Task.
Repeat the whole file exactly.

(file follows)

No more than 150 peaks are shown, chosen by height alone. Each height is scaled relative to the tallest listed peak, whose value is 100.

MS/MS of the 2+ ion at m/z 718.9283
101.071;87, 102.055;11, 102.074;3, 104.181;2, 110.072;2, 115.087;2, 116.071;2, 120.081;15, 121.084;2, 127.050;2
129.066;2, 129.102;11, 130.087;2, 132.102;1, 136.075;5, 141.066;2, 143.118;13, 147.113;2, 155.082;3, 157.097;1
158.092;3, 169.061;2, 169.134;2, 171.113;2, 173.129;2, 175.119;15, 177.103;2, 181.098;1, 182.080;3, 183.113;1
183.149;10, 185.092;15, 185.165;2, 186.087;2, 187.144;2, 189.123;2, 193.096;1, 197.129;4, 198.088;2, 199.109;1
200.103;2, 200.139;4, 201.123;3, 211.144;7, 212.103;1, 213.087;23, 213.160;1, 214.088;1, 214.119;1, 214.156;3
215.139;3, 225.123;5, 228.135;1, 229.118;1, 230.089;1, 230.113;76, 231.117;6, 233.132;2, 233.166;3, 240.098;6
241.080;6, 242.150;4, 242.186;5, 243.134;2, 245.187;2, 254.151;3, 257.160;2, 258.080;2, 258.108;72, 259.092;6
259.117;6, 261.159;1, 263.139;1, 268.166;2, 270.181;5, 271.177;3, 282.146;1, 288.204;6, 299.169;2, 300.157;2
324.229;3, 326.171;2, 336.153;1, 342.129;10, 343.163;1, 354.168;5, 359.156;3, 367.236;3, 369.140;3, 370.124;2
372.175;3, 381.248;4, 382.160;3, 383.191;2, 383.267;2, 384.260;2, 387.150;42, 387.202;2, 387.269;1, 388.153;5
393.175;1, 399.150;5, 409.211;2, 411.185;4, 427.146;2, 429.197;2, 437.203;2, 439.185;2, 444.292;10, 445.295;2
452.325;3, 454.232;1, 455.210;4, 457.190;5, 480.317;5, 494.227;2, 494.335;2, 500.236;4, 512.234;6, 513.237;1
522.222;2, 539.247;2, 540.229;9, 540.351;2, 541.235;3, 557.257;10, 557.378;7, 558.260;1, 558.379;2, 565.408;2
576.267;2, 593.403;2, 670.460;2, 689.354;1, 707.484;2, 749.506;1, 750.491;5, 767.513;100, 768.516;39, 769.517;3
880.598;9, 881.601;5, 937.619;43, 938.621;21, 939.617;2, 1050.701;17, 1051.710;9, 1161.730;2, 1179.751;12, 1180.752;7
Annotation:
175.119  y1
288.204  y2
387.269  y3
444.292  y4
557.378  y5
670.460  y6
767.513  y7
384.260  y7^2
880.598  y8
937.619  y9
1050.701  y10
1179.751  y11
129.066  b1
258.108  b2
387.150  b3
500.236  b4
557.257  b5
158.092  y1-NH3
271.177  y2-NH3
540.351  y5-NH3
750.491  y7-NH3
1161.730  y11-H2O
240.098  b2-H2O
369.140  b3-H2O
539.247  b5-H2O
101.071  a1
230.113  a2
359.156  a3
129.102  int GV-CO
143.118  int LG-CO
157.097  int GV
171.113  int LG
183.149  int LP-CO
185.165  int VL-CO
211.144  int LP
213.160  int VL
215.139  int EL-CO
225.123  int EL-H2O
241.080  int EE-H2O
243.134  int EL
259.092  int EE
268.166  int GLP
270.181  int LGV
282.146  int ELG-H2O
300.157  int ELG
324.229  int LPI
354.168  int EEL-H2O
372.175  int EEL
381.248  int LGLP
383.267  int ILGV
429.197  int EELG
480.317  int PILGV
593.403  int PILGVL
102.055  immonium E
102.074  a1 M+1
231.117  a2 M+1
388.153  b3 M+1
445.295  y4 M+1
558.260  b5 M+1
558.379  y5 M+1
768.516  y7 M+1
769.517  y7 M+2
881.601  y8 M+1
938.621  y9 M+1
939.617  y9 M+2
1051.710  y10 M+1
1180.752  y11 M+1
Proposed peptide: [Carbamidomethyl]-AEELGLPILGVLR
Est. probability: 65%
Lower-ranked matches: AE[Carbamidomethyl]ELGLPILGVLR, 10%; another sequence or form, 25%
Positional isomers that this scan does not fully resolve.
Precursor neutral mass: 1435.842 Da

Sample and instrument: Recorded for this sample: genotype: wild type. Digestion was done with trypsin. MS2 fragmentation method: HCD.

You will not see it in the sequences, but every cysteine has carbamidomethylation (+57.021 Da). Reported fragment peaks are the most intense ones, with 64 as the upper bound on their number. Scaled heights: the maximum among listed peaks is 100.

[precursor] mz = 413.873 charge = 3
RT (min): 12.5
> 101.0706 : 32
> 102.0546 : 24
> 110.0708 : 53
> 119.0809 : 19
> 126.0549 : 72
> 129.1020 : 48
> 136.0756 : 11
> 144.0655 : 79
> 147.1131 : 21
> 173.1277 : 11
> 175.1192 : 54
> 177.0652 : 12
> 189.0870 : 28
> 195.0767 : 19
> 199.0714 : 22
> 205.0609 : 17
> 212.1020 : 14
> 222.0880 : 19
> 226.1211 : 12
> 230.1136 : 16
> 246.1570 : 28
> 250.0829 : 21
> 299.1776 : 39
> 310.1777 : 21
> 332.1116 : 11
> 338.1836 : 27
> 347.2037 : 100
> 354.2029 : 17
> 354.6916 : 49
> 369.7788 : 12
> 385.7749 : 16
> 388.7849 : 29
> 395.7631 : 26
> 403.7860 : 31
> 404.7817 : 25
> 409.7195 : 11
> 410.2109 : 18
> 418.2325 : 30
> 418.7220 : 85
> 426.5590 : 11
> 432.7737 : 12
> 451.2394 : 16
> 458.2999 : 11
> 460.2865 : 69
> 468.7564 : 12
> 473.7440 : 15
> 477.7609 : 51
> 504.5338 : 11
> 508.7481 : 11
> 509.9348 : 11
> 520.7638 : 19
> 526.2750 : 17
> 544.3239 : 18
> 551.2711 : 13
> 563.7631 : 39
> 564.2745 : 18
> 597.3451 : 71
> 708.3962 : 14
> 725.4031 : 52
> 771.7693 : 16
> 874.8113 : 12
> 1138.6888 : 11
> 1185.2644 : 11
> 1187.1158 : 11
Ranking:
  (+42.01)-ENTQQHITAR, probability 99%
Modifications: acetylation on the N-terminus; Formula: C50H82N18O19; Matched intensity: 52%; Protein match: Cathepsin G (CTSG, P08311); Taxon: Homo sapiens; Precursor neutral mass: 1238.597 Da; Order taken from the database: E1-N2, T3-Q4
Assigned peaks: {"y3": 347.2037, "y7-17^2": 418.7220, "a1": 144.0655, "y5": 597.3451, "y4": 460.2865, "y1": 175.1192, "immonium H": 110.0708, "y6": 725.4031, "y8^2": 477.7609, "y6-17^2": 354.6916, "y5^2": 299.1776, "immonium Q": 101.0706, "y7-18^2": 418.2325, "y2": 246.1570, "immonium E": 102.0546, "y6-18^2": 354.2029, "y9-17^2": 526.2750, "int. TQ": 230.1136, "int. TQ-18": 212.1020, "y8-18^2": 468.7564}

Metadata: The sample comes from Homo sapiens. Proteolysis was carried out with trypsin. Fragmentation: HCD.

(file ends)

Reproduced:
No more than 150 peaks are shown, chosen by height alone. Each height is scaled relative to the tallest listed peak, whose value is 100.

MS/MS of the 2+ ion at m/z 718.9283
101.071;87, 102.055;11, 102.074;3, 104.181;2, 110.072;2, 115.087;2, 116.071;2, 120.081;15, 121.084;2, 127.050;2
129.066;2, 129.102;11, 130.087;2, 132.102;1, 136.075;5, 141.066;2, 143.118;13, 147.113;2, 155.082;3, 157.097;1
158.092;3, 169.061;2, 169.134;2, 171.113;2, 173.129;2, 175.119;15, 177.103;2, 181.098;1, 182.080;3, 183.113;1
183.149;10, 185.092;15, 185.165;2, 186.087;2, 187.144;2, 189.123;2, 193.096;1, 197.129;4, 198.088;2, 199.109;1
200.103;2, 200.139;4, 201.123;3, 211.144;7, 212.103;1, 213.087;23, 213.160;1, 214.088;1, 214.119;1, 214.156;3
215.139;3, 225.123;5, 228.135;1, 229.118;1, 230.089;1, 230.113;76, 231.117;6, 233.132;2, 233.166;3, 240.098;6
241.080;6, 242.150;4, 242.186;5, 243.134;2, 245.187;2, 254.151;3, 257.160;2, 258.080;2, 258.108;72, 259.092;6
259.117;6, 261.159;1, 263.139;1, 268.166;2, 270.181;5, 271.177;3, 282.146;1, 288.204;6, 299.169;2, 300.157;2
324.229;3, 326.171;2, 336.153;1, 342.129;10, 343.163;1, 354.168;5, 359.156;3, 367.236;3, 369.140;3, 370.124;2
372.175;3, 381.248;4, 382.160;3, 383.191;2, 383.267;2, 384.260;2, 387.150;42, 387.202;2, 387.269;1, 388.153;5
393.175;1, 399.150;5, 409.211;2, 411.185;4, 427.146;2, 429.197;2, 437.203;2, 439.185;2, 444.292;10, 445.295;2
452.325;3, 454.232;1, 455.210;4, 457.190;5, 480.317;5, 494.227;2, 494.335;2, 500.236;4, 512.234;6, 513.237;1
522.222;2, 539.247;2, 540.229;9, 540.351;2, 541.235;3, 557.257;10, 557.378;7, 558.260;1, 558.379;2, 565.408;2
576.267;2, 593.403;2, 670.460;2, 689.354;1, 707.484;2, 749.506;1, 750.491;5, 767.513;100, 768.516;39, 769.517;3
880.598;9, 881.601;5, 937.619;43, 938.621;21, 939.617;2, 1050.701;17, 1051.710;9, 1161.730;2, 1179.751;12, 1180.752;7
Annotation:
175.119  y1
288.204  y2
387.269  y3
444.292  y4
557.378  y5
670.460  y6
767.513  y7
384.260  y7^2
880.598  y8
937.619  y9
1050.701  y10
1179.751  y11
129.066  b1
258.108  b2
387.150  b3
500.236  b4
557.257  b5
158.092  y1-NH3
271.177  y2-NH3
540.351  y5-NH3
750.491  y7-NH3
1161.730  y11-H2O
240.098  b2-H2O
369.140  b3-H2O
539.247  b5-H2O
101.071  a1
230.113  a2
359.156  a3
129.102  int GV-CO
143.118  int LG-CO
157.097  int GV
171.113  int LG
183.149  int LP-CO
185.165  int VL-CO
211.144  int LP
213.160  int VL
215.139  int EL-CO
225.123  int EL-H2O
241.080  int EE-H2O
243.134  int EL
259.092  int EE
268.166  int GLP
270.181  int LGV
282.146  int ELG-H2O
300.157  int ELG
324.229  int LPI
354.168  int EEL-H2O
372.175  int EEL
381.248  int LGLP
383.267  int ILGV
429.197  int EELG
480.317  int PILGV
593.403  int PILGVL
102.055  immonium E
102.074  a1 M+1
231.117  a2 M+1
388.153  b3 M+1
445.295  y4 M+1
558.260  b5 M+1
558.379  y5 M+1
768.516  y7 M+1
769.517  y7 M+2
881.601  y8 M+1
938.621  y9 M+1
939.617  y9 M+2
1051.710  y10 M+1
1180.752  y11 M+1
Proposed peptide: [Carbamidomethyl]-AEELGLPILGVLR
Est. probability: 65%
Lower-ranked matches: AE[Carbamidomethyl]ELGLPILGVLR, 10%; another sequence or form, 25%
Positional isomers that this scan does not fully resolve.
Precursor neutral mass: 1435.842 Da

Sample and instrument: Recorded for this sample: genotype: wild type. Digestion was done with trypsin. MS2 fragmentation method: HCD.

You will not see it in the sequences, but every cysteine has carbamidomethylation (+57.021 Da). Reported fragment peaks are the most intense ones, with 64 as the upper bound on their number. Scaled heights: the maximum among listed peaks is 100.

[precursor] mz = 413.873 charge = 3
RT (min): 12.5
> 101.0706 : 32
> 102.0546 : 24
> 110.0708 : 53
> 119.0809 : 19
> 126.0549 : 72
> 129.1020 : 48
> 136.0756 : 11
> 144.0655 : 79
> 147.1131 : 21
> 173.1277 : 11
> 175.1192 : 54
> 177.0652 : 12
> 189.0870 : 28
> 195.0767 : 19
> 199.0714 : 22
> 205.0609 : 17
> 212.1020 : 14
> 222.0880 : 19
> 226.1211 : 12
> 230.1136 : 16
> 246.1570 : 28
> 250.0829 : 21
> 299.1776 : 39
> 310.1777 : 21
> 332.1116 : 11
> 338.1836 : 27
> 347.2037 : 100
> 354.2029 : 17
> 354.6916 : 49
> 369.7788 : 12
> 385.7749 : 16
> 388.7849 : 29
> 395.7631 : 26
> 403.7860 : 31
> 404.7817 : 25
> 409.7195 : 11
> 410.2109 : 18
> 418.2325 : 30
> 418.7220 : 85
> 426.5590 : 11
> 432.7737 : 12
> 451.2394 : 16
> 458.2999 : 11
> 460.2865 : 69
> 468.7564 : 12
> 473.7440 : 15
> 477.7609 : 51
> 504.5338 : 11
> 508.7481 : 11
> 509.9348 : 11
> 520.7638 : 19
> 526.2750 : 17
> 544.3239 : 18
> 551.2711 : 13
> 563.7631 : 39
> 564.2745 : 18
> 597.3451 : 71
> 708.3962 : 14
> 725.4031 : 52
> 771.7693 : 16
> 874.8113 : 12
> 1138.6888 : 11
> 1185.2644 : 11
> 1187.1158 : 11
Ranking:
  (+42.01)-ENTQQHITAR, probability 99%
Modifications: acetylation on the N-terminus; Formula: C50H82N18O19; Matched intensity: 52%; Protein match: Cathepsin G (CTSG, P08311); Taxon: Homo sapiens; Precursor neutral mass: 1238.597 Da; Order taken from the database: E1-N2, T3-Q4
Assigned peaks: {"y3": 347.2037, "y7-17^2": 418.7220, "a1": 144.0655, "y5": 597.3451, "y4": 460.2865, "y1": 175.1192, "immonium H": 110.0708, "y6": 725.4031, "y8^2": 477.7609, "y6-17^2": 354.6916, "y5^2": 299.1776, "immonium Q": 101.0706, "y7-18^2": 418.2325, "y2": 246.1570, "immonium E": 102.0546, "y6-18^2": 354.2029, "y9-17^2": 526.2750, "int. TQ": 230.1136, "int. TQ-18": 212.1020, "y8-18^2": 468.7564}

Metadata: The sample comes from Homo sapiens. Proteolysis was carried out with trypsin. Fragmentation: HCD.